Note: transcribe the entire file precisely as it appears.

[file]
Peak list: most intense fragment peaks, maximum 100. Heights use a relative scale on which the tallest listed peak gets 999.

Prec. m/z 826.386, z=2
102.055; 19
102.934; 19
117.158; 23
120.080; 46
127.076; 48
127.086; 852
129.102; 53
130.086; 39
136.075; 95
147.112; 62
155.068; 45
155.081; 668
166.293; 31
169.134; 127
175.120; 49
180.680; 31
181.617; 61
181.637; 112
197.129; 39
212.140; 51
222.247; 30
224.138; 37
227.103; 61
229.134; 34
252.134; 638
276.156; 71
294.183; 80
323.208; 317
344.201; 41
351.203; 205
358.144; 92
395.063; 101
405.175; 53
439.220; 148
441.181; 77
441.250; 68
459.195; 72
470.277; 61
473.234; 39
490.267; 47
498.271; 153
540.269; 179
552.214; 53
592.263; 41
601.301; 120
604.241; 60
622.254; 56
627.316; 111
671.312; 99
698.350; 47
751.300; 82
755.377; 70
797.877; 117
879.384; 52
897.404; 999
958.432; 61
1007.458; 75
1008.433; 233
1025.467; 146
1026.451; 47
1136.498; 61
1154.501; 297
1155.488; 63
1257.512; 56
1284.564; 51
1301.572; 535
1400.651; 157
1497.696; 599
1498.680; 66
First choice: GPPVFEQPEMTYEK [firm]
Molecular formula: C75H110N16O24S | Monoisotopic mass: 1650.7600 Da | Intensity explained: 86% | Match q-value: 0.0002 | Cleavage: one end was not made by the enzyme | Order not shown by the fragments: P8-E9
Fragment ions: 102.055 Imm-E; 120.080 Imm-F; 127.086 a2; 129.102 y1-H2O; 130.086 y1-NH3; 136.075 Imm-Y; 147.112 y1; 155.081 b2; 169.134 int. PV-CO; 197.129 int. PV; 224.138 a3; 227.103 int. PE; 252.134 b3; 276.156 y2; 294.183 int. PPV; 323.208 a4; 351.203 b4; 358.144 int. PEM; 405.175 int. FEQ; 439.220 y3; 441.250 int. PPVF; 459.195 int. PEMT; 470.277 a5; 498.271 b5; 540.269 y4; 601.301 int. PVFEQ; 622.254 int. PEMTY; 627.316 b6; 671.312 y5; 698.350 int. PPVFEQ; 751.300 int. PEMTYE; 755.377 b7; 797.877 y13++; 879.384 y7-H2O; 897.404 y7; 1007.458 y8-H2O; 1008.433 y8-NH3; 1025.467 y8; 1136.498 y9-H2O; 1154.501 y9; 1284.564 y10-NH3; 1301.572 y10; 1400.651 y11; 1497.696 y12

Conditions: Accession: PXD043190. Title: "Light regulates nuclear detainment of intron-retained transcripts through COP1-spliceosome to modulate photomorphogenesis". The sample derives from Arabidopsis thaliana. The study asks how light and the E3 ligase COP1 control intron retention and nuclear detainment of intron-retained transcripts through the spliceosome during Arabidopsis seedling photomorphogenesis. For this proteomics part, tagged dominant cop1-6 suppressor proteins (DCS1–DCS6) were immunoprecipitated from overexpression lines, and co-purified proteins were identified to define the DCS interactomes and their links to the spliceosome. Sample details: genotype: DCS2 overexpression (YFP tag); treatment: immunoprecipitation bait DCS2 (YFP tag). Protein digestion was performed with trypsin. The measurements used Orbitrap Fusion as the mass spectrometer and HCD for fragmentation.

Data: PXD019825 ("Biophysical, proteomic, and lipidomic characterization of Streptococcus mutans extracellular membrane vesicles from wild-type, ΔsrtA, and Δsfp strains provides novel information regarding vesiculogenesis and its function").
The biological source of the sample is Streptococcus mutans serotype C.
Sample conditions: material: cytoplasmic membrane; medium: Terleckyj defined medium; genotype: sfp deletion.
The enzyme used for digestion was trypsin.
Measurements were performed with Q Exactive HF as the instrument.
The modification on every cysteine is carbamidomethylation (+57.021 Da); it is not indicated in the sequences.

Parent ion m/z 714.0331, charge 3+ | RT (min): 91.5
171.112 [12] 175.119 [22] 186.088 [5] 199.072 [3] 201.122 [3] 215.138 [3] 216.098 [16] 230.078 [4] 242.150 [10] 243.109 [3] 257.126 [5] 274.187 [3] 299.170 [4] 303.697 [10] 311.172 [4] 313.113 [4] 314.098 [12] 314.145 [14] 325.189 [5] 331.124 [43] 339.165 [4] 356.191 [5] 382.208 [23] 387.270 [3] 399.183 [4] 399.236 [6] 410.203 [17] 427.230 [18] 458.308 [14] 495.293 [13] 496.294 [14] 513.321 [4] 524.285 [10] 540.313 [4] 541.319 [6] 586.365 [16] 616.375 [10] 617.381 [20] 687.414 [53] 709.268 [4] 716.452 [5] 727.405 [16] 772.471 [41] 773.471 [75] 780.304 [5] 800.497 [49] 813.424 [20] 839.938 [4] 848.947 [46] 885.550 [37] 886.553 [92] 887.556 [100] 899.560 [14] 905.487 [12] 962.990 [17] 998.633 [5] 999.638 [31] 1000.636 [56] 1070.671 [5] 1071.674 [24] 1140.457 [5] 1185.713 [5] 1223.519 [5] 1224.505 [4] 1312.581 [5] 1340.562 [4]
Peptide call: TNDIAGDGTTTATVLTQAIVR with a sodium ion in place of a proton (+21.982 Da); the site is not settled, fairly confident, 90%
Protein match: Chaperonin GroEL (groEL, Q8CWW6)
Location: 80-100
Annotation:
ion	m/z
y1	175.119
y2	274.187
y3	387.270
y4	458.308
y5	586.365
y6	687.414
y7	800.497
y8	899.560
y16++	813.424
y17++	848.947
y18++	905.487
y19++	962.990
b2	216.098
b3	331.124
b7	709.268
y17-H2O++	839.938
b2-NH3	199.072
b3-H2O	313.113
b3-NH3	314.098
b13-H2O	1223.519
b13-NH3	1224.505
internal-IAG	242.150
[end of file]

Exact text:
Peak list: most intense fragment peaks, maximum 100. Heights use a relative scale on which the tallest listed peak gets 999.

Prec. m/z 826.386, z=2
102.055; 19
102.934; 19
117.158; 23
120.080; 46
127.076; 48
127.086; 852
129.102; 53
130.086; 39
136.075; 95
147.112; 62
155.068; 45
155.081; 668
166.293; 31
169.134; 127
175.120; 49
180.680; 31
181.617; 61
181.637; 112
197.129; 39
212.140; 51
222.247; 30
224.138; 37
227.103; 61
229.134; 34
252.134; 638
276.156; 71
294.183; 80
323.208; 317
344.201; 41
351.203; 205
358.144; 92
395.063; 101
405.175; 53
439.220; 148
441.181; 77
441.250; 68
459.195; 72
470.277; 61
473.234; 39
490.267; 47
498.271; 153
540.269; 179
552.214; 53
592.263; 41
601.301; 120
604.241; 60
622.254; 56
627.316; 111
671.312; 99
698.350; 47
751.300; 82
755.377; 70
797.877; 117
879.384; 52
897.404; 999
958.432; 61
1007.458; 75
1008.433; 233
1025.467; 146
1026.451; 47
1136.498; 61
1154.501; 297
1155.488; 63
1257.512; 56
1284.564; 51
1301.572; 535
1400.651; 157
1497.696; 599
1498.680; 66
First choice: GPPVFEQPEMTYEK [firm]
Molecular formula: C75H110N16O24S | Monoisotopic mass: 1650.7600 Da | Intensity explained: 86% | Match q-value: 0.0002 | Cleavage: one end was not made by the enzyme | Order not shown by the fragments: P8-E9
Fragment ions: 102.055 Imm-E; 120.080 Imm-F; 127.086 a2; 129.102 y1-H2O; 130.086 y1-NH3; 136.075 Imm-Y; 147.112 y1; 155.081 b2; 169.134 int. PV-CO; 197.129 int. PV; 224.138 a3; 227.103 int. PE; 252.134 b3; 276.156 y2; 294.183 int. PPV; 323.208 a4; 351.203 b4; 358.144 int. PEM; 405.175 int. FEQ; 439.220 y3; 441.250 int. PPVF; 459.195 int. PEMT; 470.277 a5; 498.271 b5; 540.269 y4; 601.301 int. PVFEQ; 622.254 int. PEMTY; 627.316 b6; 671.312 y5; 698.350 int. PPVFEQ; 751.300 int. PEMTYE; 755.377 b7; 797.877 y13++; 879.384 y7-H2O; 897.404 y7; 1007.458 y8-H2O; 1008.433 y8-NH3; 1025.467 y8; 1136.498 y9-H2O; 1154.501 y9; 1284.564 y10-NH3; 1301.572 y10; 1400.651 y11; 1497.696 y12

Conditions: Accession: PXD043190. Title: "Light regulates nuclear detainment of intron-retained transcripts through COP1-spliceosome to modulate photomorphogenesis". The sample derives from Arabidopsis thaliana. The study asks how light and the E3 ligase COP1 control intron retention and nuclear detainment of intron-retained transcripts through the spliceosome during Arabidopsis seedling photomorphogenesis. For this proteomics part, tagged dominant cop1-6 suppressor proteins (DCS1–DCS6) were immunoprecipitated from overexpression lines, and co-purified proteins were identified to define the DCS interactomes and their links to the spliceosome. Sample details: genotype: DCS2 overexpression (YFP tag); treatment: immunoprecipitation bait DCS2 (YFP tag). Protein digestion was performed with trypsin. The measurements used Orbitrap Fusion as the mass spectrometer and HCD for fragmentation.

Data: PXD019825 ("Biophysical, proteomic, and lipidomic characterization of Streptococcus mutans extracellular membrane vesicles from wild-type, ΔsrtA, and Δsfp strains provides novel information regarding vesiculogenesis and its function").
The biological source of the sample is Streptococcus mutans serotype C.
Sample conditions: material: cytoplasmic membrane; medium: Terleckyj defined medium; genotype: sfp deletion.
The enzyme used for digestion was trypsin.
Measurements were performed with Q Exactive HF as the instrument.
The modification on every cysteine is carbamidomethylation (+57.021 Da); it is not indicated in the sequences.

Parent ion m/z 714.0331, charge 3+ | RT (min): 91.5
171.112 [12] 175.119 [22] 186.088 [5] 199.072 [3] 201.122 [3] 215.138 [3] 216.098 [16] 230.078 [4] 242.150 [10] 243.109 [3] 257.126 [5] 274.187 [3] 299.170 [4] 303.697 [10] 311.172 [4] 313.113 [4] 314.098 [12] 314.145 [14] 325.189 [5] 331.124 [43] 339.165 [4] 356.191 [5] 382.208 [23] 387.270 [3] 399.183 [4] 399.236 [6] 410.203 [17] 427.230 [18] 458.308 [14] 495.293 [13] 496.294 [14] 513.321 [4] 524.285 [10] 540.313 [4] 541.319 [6] 586.365 [16] 616.375 [10] 617.381 [20] 687.414 [53] 709.268 [4] 716.452 [5] 727.405 [16] 772.471 [41] 773.471 [75] 780.304 [5] 800.497 [49] 813.424 [20] 839.938 [4] 848.947 [46] 885.550 [37] 886.553 [92] 887.556 [100] 899.560 [14] 905.487 [12] 962.990 [17] 998.633 [5] 999.638 [31] 1000.636 [56] 1070.671 [5] 1071.674 [24] 1140.457 [5] 1185.713 [5] 1223.519 [5] 1224.505 [4] 1312.581 [5] 1340.562 [4]
Peptide call: TNDIAGDGTTTATVLTQAIVR with a sodium ion in place of a proton (+21.982 Da); the site is not settled, fairly confident, 90%
Protein match: Chaperonin GroEL (groEL, Q8CWW6)
Location: 80-100
Annotation:
ion	m/z
y1	175.119
y2	274.187
y3	387.270
y4	458.308
y5	586.365
y6	687.414
y7	800.497
y8	899.560
y16++	813.424
y17++	848.947
y18++	905.487
y19++	962.990
b2	216.098
b3	331.124
b7	709.268
y17-H2O++	839.938
b2-NH3	199.072
b3-H2O	313.113
b3-NH3	314.098
b13-H2O	1223.519
b13-NH3	1224.505
internal-IAG	242.150